4 Songs, 14 Minutes

EDITORS’ NOTES

Truly on a creative roll, the David Crowder Band follows up its award-winning Church Music album with a short but potent EP offering, Summer Happiness. Fans mostly familiar with Crowder’s explosive full-band sound may be surprised by the stripped-down renditions of four Church Music tunes included here. Crowder’s earnest, slightly rough-edged vocals and propulsive acoustic guitar work transform these songs into campfire-style folk hymns. “Alleluia, Sing” and “How He Loves” lose none of their Spirit-filled fervor in these simplified renditions — if anything, the humble yearning for salvation they express has a deeper resonance. “Oh Happiness” retains some of its expansive scope thanks to its sing-along chorus, while “Shadows” has its message of resolute faith underscored by a simmering backbeat. Crowder and his group have already redefined praise music thanks to their freewheeling mix of rock, folk and dance music elements and kinetic sense of showmanship. Summer Happiness turns down the volume of the DCB’s ecstatic worship experience without losing its essential artistry or passion.

EDITORS’ NOTES

Truly on a creative roll, the David Crowder Band follows up its award-winning Church Music album with a short but potent EP offering, Summer Happiness. Fans mostly familiar with Crowder’s explosive full-band sound may be surprised by the stripped-down renditions of four Church Music tunes included here. Crowder’s earnest, slightly rough-edged vocals and propulsive acoustic guitar work transform these songs into campfire-style folk hymns. “Alleluia, Sing” and “How He Loves” lose none of their Spirit-filled fervor in these simplified renditions — if anything, the humble yearning for salvation they express has a deeper resonance. “Oh Happiness” retains some of its expansive scope thanks to its sing-along chorus, while “Shadows” has its message of resolute faith underscored by a simmering backbeat. Crowder and his group have already redefined praise music thanks to their freewheeling mix of rock, folk and dance music elements and kinetic sense of showmanship. Summer Happiness turns down the volume of the DCB’s ecstatic worship experience without losing its essential artistry or passion.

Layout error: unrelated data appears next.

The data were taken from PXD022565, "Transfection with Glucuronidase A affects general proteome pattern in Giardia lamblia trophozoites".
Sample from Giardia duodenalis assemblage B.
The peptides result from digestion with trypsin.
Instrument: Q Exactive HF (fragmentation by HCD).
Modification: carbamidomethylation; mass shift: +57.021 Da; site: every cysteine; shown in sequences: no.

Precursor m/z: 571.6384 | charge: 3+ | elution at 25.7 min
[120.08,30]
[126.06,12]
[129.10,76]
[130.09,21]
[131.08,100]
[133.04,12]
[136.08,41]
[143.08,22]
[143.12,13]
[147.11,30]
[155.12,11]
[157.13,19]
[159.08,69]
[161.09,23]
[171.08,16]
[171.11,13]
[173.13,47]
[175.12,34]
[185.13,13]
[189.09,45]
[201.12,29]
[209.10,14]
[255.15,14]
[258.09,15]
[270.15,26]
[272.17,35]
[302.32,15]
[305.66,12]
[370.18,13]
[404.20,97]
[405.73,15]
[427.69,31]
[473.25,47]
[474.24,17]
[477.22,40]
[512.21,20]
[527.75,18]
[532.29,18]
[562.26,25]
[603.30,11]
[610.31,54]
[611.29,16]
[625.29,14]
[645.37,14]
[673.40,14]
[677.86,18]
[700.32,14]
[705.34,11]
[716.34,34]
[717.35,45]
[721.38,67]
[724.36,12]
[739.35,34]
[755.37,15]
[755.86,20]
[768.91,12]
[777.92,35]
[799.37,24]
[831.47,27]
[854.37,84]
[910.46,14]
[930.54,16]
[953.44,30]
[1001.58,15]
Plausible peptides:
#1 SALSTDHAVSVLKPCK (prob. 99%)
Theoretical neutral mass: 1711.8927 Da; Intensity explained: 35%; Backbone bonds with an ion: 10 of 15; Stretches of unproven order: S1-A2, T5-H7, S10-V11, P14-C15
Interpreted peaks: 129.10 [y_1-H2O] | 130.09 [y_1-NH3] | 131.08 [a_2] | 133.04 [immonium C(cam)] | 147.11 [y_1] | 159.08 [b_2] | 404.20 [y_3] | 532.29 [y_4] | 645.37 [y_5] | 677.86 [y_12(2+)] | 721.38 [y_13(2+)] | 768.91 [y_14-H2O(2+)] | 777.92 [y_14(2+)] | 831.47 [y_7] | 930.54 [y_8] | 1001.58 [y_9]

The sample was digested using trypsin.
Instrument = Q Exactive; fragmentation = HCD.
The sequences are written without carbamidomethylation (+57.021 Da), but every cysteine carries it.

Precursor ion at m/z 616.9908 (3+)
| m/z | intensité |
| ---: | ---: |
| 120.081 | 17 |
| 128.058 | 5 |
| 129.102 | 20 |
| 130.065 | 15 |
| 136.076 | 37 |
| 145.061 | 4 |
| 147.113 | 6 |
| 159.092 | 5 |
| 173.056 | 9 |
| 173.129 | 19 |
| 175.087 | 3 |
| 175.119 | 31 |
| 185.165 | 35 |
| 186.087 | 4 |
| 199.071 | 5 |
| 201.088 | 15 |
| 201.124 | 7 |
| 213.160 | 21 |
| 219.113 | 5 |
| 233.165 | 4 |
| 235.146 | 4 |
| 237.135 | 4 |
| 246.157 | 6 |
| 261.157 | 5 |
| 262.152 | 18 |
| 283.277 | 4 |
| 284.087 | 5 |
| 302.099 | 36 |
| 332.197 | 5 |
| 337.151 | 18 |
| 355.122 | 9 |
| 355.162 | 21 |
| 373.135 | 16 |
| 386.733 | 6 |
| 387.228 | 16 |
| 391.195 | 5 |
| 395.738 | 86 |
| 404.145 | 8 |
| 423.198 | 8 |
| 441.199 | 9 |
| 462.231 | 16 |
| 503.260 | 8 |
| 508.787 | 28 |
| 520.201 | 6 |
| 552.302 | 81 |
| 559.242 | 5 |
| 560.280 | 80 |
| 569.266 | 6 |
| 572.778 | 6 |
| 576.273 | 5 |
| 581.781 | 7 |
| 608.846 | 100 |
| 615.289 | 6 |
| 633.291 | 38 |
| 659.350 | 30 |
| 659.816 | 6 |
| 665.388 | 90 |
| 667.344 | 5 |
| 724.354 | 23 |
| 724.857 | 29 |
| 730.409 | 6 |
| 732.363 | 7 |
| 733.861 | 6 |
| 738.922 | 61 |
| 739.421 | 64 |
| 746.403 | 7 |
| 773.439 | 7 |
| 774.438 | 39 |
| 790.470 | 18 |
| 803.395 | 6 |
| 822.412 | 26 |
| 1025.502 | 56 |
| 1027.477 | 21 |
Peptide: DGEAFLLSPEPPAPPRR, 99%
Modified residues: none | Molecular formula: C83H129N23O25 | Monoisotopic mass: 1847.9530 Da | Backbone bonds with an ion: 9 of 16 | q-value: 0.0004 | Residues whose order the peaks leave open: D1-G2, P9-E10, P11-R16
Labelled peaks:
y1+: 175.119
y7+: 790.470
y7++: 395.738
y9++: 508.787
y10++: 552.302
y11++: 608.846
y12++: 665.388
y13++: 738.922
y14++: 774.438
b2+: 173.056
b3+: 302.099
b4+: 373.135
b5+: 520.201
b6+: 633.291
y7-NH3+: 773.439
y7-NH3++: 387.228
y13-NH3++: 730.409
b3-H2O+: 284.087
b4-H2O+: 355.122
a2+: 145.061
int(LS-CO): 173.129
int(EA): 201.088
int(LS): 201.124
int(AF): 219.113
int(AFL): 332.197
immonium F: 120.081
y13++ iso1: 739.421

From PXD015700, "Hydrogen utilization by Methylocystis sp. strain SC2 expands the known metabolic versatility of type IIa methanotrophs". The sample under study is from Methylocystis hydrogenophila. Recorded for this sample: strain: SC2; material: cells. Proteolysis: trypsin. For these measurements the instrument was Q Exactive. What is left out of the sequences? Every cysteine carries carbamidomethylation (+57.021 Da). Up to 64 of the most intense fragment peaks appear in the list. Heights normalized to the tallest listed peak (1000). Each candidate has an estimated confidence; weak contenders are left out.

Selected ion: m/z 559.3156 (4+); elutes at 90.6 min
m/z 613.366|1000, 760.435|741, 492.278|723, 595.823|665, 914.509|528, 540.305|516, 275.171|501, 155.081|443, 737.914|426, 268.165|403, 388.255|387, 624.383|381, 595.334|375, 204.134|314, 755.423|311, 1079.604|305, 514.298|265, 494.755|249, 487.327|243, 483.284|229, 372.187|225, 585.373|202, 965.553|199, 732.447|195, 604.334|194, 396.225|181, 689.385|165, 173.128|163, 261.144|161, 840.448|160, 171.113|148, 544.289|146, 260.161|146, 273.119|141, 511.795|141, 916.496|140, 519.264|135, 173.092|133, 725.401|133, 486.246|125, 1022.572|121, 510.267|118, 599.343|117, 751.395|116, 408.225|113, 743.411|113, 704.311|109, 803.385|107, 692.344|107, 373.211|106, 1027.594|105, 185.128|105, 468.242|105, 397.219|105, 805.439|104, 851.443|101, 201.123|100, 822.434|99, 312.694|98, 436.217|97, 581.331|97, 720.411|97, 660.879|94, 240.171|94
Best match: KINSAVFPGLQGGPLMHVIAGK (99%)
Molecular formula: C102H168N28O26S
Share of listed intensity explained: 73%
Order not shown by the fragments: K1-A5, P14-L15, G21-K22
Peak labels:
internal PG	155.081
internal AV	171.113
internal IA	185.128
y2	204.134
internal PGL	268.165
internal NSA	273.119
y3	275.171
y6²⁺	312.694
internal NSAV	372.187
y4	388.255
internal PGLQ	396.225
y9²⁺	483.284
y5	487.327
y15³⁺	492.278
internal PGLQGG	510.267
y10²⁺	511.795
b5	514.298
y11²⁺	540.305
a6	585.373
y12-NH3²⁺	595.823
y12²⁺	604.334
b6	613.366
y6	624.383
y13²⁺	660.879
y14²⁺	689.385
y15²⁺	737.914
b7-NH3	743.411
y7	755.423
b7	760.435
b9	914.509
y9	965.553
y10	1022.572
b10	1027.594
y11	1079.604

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About David Crowder Band

Singer/guitarist David Crowder first stepped into the music industry when he realized that over half of the students at Baylor University, a Christian school that he attended in Waco, Texas, were not going to church. He began to actively recruit students for worship services and started writing songs to draw more young people in. He eventually started releasing the songs, leading to his debut album, 2002's Can You Hear Us? The album was released under the name the David Crowder Band, as Crowder was joined by guitarists Jack Parker and Jason Solley, drummer Jeremy Bush, bassist Mike Dodson, and electric violinist Mike Hogan.

Their sophomore effort, Illuminate, appeared in the fall of 2003 and was followed a year later by The Lime CD, which was comprised of two earlier live releases (The Green CD and The Yellow CD) that had been given out to fans who had either pre-ordered prior albums or attended various CD release parties. Sunsets & Sushi appeared in early 2005 before the band's next studio album, the bluegrass-tinged A Collision, was issued that fall. A spinoff of the latter album, entitled B Collision, came out a year later and focused even more on the group's delvings into bluegrass. Remedy was released in 2007, followed by Church Music in 2009. A four-song EP, Summer Happiness, featuring acoustic versions of songs from Church Music, appeared in 2010. 2012's Give Us Rest; Or, A Requiem Mass in C (The Happiest of All Keys) was the David Crowder Band's sixth and final studio album. It was followed in 2014 by Crowder's solo debut, Neon Steeple, which was released under the moniker Crowder. ~ Bradley Torreano

HOMETOWN
Waco, TX
BORN
November 29, 1971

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